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In the Pipeline: Ham radio to the rescue

January 25, 2012|By Chris Epting

A recent headline on Reuters read: "Subculture of Americans prepares for civilization's collapse." The subsequent story documented a subculture of Americans who refer to themselves as "preppers." As the story stated, "Some are driven by a fear of imminent societal collapse, others are worried about terrorism, and many have a vague concern that an escalating series of natural disasters is leading to some type of environmental cataclysm."

I saw this story the day after I met Don Daily, 73, in the parking lot at the Bolsa Chica wetlands. For the past several months, I'd noticed a red van parked in the far corner of the lot in the morning when I took my walk. More noticeable, however, was a strange-looking, 40-foot antenna reaching up into the sky, attached to the van, resembling a sort of reverse Christmas tree shape.

The tower elicited glares and stares from many in the parking lot, and so one day when I saw a man in a black watch cap tinkering with the base of the tower, I stopped to talk to him. This was my introduction to Daily.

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"I'm a spy for the FBI!" he laughed when I introduced myself. Evidently, more than one person has asked Daily what he's up to, and that's become his joke reply. People also ask him if he's monitoring bird activity.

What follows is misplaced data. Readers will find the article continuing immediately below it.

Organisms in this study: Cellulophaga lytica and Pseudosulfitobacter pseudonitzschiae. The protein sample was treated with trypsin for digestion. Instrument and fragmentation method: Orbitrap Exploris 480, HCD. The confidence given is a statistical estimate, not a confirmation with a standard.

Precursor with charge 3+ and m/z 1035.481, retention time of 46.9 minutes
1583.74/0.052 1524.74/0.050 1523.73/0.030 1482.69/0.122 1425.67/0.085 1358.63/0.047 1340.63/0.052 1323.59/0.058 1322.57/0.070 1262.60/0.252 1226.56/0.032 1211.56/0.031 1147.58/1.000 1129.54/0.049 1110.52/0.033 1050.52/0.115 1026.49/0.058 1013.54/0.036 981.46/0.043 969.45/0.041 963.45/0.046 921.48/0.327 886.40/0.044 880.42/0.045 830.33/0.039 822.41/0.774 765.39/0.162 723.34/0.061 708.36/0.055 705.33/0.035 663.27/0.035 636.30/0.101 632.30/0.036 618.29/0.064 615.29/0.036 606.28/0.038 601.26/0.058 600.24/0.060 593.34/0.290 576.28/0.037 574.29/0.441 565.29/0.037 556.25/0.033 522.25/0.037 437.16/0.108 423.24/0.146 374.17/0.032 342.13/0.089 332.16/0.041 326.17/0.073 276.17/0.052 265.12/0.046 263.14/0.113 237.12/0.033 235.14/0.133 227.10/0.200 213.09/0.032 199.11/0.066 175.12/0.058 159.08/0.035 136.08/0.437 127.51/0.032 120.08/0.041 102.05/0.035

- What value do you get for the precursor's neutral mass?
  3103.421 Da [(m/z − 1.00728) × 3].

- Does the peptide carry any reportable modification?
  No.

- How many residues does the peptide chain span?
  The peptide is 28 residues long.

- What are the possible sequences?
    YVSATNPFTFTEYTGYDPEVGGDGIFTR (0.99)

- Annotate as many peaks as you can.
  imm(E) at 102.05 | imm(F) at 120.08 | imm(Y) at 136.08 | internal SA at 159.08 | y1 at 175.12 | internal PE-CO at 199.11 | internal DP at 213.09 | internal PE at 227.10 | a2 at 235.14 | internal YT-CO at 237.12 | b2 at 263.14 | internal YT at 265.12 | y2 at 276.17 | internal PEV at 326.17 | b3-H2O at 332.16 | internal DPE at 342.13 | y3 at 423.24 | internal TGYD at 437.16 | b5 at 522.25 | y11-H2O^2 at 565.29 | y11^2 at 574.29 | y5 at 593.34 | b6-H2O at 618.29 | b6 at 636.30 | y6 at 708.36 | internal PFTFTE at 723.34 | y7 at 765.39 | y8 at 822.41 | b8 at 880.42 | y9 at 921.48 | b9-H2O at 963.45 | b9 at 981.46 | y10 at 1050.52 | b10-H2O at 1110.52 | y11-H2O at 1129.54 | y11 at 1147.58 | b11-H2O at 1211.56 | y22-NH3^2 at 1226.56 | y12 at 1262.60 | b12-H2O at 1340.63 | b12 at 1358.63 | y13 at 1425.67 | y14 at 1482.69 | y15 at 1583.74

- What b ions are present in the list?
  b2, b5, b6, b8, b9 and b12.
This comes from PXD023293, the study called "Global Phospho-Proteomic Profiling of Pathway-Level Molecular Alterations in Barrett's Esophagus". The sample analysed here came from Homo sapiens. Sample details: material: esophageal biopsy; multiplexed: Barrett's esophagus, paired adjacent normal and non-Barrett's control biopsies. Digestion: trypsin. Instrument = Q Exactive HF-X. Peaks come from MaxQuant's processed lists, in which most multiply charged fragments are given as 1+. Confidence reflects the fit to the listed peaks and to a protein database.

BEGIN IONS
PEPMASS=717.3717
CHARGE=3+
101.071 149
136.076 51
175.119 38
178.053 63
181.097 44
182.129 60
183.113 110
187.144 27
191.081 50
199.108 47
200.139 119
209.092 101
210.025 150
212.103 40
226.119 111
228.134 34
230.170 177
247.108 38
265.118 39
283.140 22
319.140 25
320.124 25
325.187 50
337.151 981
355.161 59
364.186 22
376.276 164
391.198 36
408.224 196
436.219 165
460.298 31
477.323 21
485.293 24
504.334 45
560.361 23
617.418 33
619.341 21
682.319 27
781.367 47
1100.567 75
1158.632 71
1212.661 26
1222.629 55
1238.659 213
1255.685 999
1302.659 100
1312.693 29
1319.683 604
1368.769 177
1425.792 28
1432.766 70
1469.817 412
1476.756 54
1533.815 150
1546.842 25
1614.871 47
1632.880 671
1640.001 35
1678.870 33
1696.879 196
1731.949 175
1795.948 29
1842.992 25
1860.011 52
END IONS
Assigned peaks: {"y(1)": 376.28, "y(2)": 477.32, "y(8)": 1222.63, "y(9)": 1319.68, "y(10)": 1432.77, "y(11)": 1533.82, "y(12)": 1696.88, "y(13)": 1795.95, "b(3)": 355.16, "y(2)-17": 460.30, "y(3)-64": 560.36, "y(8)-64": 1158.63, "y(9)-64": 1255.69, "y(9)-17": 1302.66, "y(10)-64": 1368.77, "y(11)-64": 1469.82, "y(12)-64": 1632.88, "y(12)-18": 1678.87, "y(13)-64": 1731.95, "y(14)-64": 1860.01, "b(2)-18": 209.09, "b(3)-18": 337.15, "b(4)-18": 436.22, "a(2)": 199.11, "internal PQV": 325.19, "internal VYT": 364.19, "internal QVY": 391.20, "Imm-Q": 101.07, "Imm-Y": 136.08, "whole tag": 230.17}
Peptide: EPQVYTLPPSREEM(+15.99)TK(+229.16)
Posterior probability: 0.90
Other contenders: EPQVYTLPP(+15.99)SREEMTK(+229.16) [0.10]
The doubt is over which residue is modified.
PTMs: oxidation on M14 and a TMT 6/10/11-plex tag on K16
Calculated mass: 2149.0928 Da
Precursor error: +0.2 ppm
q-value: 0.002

But, as he will explain, he co-designed this interesting tower structure, and he is no more than a very motivated ham (or amateur) radio enthusiast who is concerned that whenever some form of societal interruption hits, people will no longer be able to communicate. "Ham radio to the rescue!" he chuckled once more.

Daily told me he was set up 20 years ago in this very same spot with a monstrous 120-foot antenna tower, conducting tests as he does today. "I'm trying to improve this antenna out here," he said seriously. "I talk all over the world each day to people, then log all of the averages to measure how the antenna is working. Conditions vary each day due to sun spot cycles, but I learn more each day about the tower's effectiveness."

The former electrical mechanical maintenance engineer is joined most mornings by an old high school chum, Mike McCurdy, who meets Daily before dawn to set the tower up and often sticks around until about 9 p.m. to help dismantle it.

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